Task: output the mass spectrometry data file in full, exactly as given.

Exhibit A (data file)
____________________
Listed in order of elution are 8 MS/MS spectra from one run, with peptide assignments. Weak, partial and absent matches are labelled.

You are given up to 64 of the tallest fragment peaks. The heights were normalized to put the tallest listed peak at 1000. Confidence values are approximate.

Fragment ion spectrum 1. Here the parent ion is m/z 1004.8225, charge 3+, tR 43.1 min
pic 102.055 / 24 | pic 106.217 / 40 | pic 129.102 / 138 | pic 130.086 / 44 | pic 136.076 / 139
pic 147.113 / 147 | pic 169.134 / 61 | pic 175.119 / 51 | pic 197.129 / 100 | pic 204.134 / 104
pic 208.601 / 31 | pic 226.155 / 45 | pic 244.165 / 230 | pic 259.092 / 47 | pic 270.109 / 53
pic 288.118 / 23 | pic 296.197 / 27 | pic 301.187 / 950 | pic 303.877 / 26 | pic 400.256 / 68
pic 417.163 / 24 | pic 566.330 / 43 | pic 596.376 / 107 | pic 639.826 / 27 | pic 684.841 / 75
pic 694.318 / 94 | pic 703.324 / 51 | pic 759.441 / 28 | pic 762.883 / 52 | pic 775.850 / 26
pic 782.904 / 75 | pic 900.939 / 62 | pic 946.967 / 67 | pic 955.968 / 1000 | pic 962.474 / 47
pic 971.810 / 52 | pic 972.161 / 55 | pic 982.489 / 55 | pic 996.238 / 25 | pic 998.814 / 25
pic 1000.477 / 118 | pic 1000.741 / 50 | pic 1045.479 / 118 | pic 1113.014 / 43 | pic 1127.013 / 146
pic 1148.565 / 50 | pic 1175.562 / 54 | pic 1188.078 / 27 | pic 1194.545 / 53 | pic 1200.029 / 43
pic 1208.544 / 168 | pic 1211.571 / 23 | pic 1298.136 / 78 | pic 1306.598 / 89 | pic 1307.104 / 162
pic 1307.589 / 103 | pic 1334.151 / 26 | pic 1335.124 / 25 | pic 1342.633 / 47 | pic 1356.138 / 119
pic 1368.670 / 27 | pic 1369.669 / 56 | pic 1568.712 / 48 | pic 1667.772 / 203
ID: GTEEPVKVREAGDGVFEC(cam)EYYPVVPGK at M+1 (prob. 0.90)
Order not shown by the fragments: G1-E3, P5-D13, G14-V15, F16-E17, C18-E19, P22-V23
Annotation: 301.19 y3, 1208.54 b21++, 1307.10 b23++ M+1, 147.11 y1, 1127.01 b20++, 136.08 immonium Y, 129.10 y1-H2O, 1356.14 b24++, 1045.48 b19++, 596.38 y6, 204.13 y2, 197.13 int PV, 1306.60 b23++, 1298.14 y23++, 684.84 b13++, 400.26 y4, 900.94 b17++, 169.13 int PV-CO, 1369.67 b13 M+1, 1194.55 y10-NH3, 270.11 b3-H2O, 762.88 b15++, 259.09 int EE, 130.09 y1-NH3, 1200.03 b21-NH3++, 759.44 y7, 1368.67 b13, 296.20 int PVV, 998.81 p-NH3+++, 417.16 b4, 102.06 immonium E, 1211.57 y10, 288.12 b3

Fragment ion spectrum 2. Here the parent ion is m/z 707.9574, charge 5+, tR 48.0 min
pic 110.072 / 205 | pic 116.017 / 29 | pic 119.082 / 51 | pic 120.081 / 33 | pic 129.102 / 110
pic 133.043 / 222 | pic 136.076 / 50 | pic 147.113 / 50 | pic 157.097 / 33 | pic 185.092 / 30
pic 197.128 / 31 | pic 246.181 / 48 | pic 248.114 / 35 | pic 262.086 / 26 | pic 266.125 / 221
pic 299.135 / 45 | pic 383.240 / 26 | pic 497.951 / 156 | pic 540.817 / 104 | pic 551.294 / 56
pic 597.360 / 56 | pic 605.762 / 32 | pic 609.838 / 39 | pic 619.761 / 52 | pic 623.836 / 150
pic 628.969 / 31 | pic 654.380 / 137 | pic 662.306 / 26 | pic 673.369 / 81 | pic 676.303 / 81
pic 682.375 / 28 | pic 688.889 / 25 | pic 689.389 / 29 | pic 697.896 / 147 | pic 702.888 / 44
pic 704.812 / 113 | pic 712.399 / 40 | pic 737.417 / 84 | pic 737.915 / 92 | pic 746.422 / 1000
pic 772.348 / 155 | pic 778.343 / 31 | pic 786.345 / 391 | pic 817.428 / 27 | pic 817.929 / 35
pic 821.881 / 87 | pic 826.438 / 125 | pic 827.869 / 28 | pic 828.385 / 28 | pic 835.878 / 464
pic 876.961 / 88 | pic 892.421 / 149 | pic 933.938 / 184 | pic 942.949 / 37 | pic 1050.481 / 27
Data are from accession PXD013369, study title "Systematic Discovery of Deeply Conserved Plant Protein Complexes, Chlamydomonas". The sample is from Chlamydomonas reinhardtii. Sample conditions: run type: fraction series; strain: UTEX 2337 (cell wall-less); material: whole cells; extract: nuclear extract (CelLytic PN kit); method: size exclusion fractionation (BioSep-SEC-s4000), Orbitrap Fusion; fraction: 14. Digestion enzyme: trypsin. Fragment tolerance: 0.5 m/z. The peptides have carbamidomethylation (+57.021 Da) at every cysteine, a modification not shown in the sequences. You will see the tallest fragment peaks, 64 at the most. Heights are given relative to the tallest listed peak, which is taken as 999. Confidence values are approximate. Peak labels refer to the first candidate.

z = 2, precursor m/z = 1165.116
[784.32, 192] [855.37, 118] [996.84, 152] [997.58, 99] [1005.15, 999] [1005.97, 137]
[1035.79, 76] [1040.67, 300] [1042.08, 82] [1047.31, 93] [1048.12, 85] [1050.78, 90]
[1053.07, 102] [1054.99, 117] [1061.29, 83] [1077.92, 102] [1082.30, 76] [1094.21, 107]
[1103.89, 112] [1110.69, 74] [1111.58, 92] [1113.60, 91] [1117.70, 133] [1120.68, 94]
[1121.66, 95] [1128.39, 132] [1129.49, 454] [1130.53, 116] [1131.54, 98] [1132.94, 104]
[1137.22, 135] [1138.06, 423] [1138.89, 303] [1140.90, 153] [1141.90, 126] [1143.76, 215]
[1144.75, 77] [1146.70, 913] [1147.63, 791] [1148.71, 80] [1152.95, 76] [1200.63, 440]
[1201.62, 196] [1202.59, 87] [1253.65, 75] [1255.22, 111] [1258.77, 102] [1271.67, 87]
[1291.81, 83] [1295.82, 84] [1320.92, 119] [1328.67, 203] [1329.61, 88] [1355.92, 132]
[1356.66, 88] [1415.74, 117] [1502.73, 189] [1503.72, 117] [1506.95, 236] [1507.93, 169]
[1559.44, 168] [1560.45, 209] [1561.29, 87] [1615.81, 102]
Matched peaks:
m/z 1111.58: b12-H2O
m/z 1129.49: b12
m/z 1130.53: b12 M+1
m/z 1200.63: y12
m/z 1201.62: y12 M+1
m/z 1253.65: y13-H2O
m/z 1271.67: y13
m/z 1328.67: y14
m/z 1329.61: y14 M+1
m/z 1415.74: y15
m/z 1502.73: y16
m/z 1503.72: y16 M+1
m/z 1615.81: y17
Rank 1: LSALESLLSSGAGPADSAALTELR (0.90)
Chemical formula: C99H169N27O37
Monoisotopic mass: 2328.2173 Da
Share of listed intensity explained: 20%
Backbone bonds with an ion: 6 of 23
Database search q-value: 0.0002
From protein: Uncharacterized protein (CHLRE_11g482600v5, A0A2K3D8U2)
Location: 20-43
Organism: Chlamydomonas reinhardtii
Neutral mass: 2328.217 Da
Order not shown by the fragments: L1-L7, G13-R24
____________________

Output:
Listed in order of elution are 8 MS/MS spectra from one run, with peptide assignments. Weak, partial and absent matches are labelled.

You are given up to 64 of the tallest fragment peaks. The heights were normalized to put the tallest listed peak at 1000. Confidence values are approximate.

Fragment ion spectrum 1. Here the parent ion is m/z 1004.8225, charge 3+, tR 43.1 min
pic 102.055 / 24 | pic 106.217 / 40 | pic 129.102 / 138 | pic 130.086 / 44 | pic 136.076 / 139
pic 147.113 / 147 | pic 169.134 / 61 | pic 175.119 / 51 | pic 197.129 / 100 | pic 204.134 / 104
pic 208.601 / 31 | pic 226.155 / 45 | pic 244.165 / 230 | pic 259.092 / 47 | pic 270.109 / 53
pic 288.118 / 23 | pic 296.197 / 27 | pic 301.187 / 950 | pic 303.877 / 26 | pic 400.256 / 68
pic 417.163 / 24 | pic 566.330 / 43 | pic 596.376 / 107 | pic 639.826 / 27 | pic 684.841 / 75
pic 694.318 / 94 | pic 703.324 / 51 | pic 759.441 / 28 | pic 762.883 / 52 | pic 775.850 / 26
pic 782.904 / 75 | pic 900.939 / 62 | pic 946.967 / 67 | pic 955.968 / 1000 | pic 962.474 / 47
pic 971.810 / 52 | pic 972.161 / 55 | pic 982.489 / 55 | pic 996.238 / 25 | pic 998.814 / 25
pic 1000.477 / 118 | pic 1000.741 / 50 | pic 1045.479 / 118 | pic 1113.014 / 43 | pic 1127.013 / 146
pic 1148.565 / 50 | pic 1175.562 / 54 | pic 1188.078 / 27 | pic 1194.545 / 53 | pic 1200.029 / 43
pic 1208.544 / 168 | pic 1211.571 / 23 | pic 1298.136 / 78 | pic 1306.598 / 89 | pic 1307.104 / 162
pic 1307.589 / 103 | pic 1334.151 / 26 | pic 1335.124 / 25 | pic 1342.633 / 47 | pic 1356.138 / 119
pic 1368.670 / 27 | pic 1369.669 / 56 | pic 1568.712 / 48 | pic 1667.772 / 203
ID: GTEEPVKVREAGDGVFEC(cam)EYYPVVPGK at M+1 (prob. 0.90)
Order not shown by the fragments: G1-E3, P5-D13, G14-V15, F16-E17, C18-E19, P22-V23
Annotation: 301.19 y3, 1208.54 b21++, 1307.10 b23++ M+1, 147.11 y1, 1127.01 b20++, 136.08 immonium Y, 129.10 y1-H2O, 1356.14 b24++, 1045.48 b19++, 596.38 y6, 204.13 y2, 197.13 int PV, 1306.60 b23++, 1298.14 y23++, 684.84 b13++, 400.26 y4, 900.94 b17++, 169.13 int PV-CO, 1369.67 b13 M+1, 1194.55 y10-NH3, 270.11 b3-H2O, 762.88 b15++, 259.09 int EE, 130.09 y1-NH3, 1200.03 b21-NH3++, 759.44 y7, 1368.67 b13, 296.20 int PVV, 998.81 p-NH3+++, 417.16 b4, 102.06 immonium E, 1211.57 y10, 288.12 b3

Fragment ion spectrum 2. Here the parent ion is m/z 707.9574, charge 5+, tR 48.0 min
pic 110.072 / 205 | pic 116.017 / 29 | pic 119.082 / 51 | pic 120.081 / 33 | pic 129.102 / 110
pic 133.043 / 222 | pic 136.076 / 50 | pic 147.113 / 50 | pic 157.097 / 33 | pic 185.092 / 30
pic 197.128 / 31 | pic 246.181 / 48 | pic 248.114 / 35 | pic 262.086 / 26 | pic 266.125 / 221
pic 299.135 / 45 | pic 383.240 / 26 | pic 497.951 / 156 | pic 540.817 / 104 | pic 551.294 / 56
pic 597.360 / 56 | pic 605.762 / 32 | pic 609.838 / 39 | pic 619.761 / 52 | pic 623.836 / 150
pic 628.969 / 31 | pic 654.380 / 137 | pic 662.306 / 26 | pic 673.369 / 81 | pic 676.303 / 81
pic 682.375 / 28 | pic 688.889 / 25 | pic 689.389 / 29 | pic 697.896 / 147 | pic 702.888 / 44
pic 704.812 / 113 | pic 712.399 / 40 | pic 737.417 / 84 | pic 737.915 / 92 | pic 746.422 / 1000
pic 772.348 / 155 | pic 778.343 / 31 | pic 786.345 / 391 | pic 817.428 / 27 | pic 817.929 / 35
pic 821.881 / 87 | pic 826.438 / 125 | pic 827.869 / 28 | pic 828.385 / 28 | pic 835.878 / 464
pic 876.961 / 88 | pic 892.421 / 149 | pic 933.938 / 184 | pic 942.949 / 37 | pic 1050.481 / 27
Data are from accession PXD013369, study title "Systematic Discovery of Deeply Conserved Plant Protein Complexes, Chlamydomonas". The sample is from Chlamydomonas reinhardtii. Sample conditions: run type: fraction series; strain: UTEX 2337 (cell wall-less); material: whole cells; extract: nuclear extract (CelLytic PN kit); method: size exclusion fractionation (BioSep-SEC-s4000), Orbitrap Fusion; fraction: 14. Digestion enzyme: trypsin. Fragment tolerance: 0.5 m/z. The peptides have carbamidomethylation (+57.021 Da) at every cysteine, a modification not shown in the sequences. You will see the tallest fragment peaks, 64 at the most. Heights are given relative to the tallest listed peak, which is taken as 999. Confidence values are approximate. Peak labels refer to the first candidate.

z = 2, precursor m/z = 1165.116
[784.32, 192] [855.37, 118] [996.84, 152] [997.58, 99] [1005.15, 999] [1005.97, 137]
[1035.79, 76] [1040.67, 300] [1042.08, 82] [1047.31, 93] [1048.12, 85] [1050.78, 90]
[1053.07, 102] [1054.99, 117] [1061.29, 83] [1077.92, 102] [1082.30, 76] [1094.21, 107]
[1103.89, 112] [1110.69, 74] [1111.58, 92] [1113.60, 91] [1117.70, 133] [1120.68, 94]
[1121.66, 95] [1128.39, 132] [1129.49, 454] [1130.53, 116] [1131.54, 98] [1132.94, 104]
[1137.22, 135] [1138.06, 423] [1138.89, 303] [1140.90, 153] [1141.90, 126] [1143.76, 215]
[1144.75, 77] [1146.70, 913] [1147.63, 791] [1148.71, 80] [1152.95, 76] [1200.63, 440]
[1201.62, 196] [1202.59, 87] [1253.65, 75] [1255.22, 111] [1258.77, 102] [1271.67, 87]
[1291.81, 83] [1295.82, 84] [1320.92, 119] [1328.67, 203] [1329.61, 88] [1355.92, 132]
[1356.66, 88] [1415.74, 117] [1502.73, 189] [1503.72, 117] [1506.95, 236] [1507.93, 169]
[1559.44, 168] [1560.45, 209] [1561.29, 87] [1615.81, 102]
Matched peaks:
m/z 1111.58: b12-H2O
m/z 1129.49: b12
m/z 1130.53: b12 M+1
m/z 1200.63: y12
m/z 1201.62: y12 M+1
m/z 1253.65: y13-H2O
m/z 1271.67: y13
m/z 1328.67: y14
m/z 1329.61: y14 M+1
m/z 1415.74: y15
m/z 1502.73: y16
m/z 1503.72: y16 M+1
m/z 1615.81: y17
Rank 1: LSALESLLSSGAGPADSAALTELR (0.90)
Chemical formula: C99H169N27O37
Monoisotopic mass: 2328.2173 Da
Share of listed intensity explained: 20%
Backbone bonds with an ion: 6 of 23
Database search q-value: 0.0002
From protein: Uncharacterized protein (CHLRE_11g482600v5, A0A2K3D8U2)
Location: 20-43
Organism: Chlamydomonas reinhardtii
Neutral mass: 2328.217 Da
Order not shown by the fragments: L1-L7, G13-R24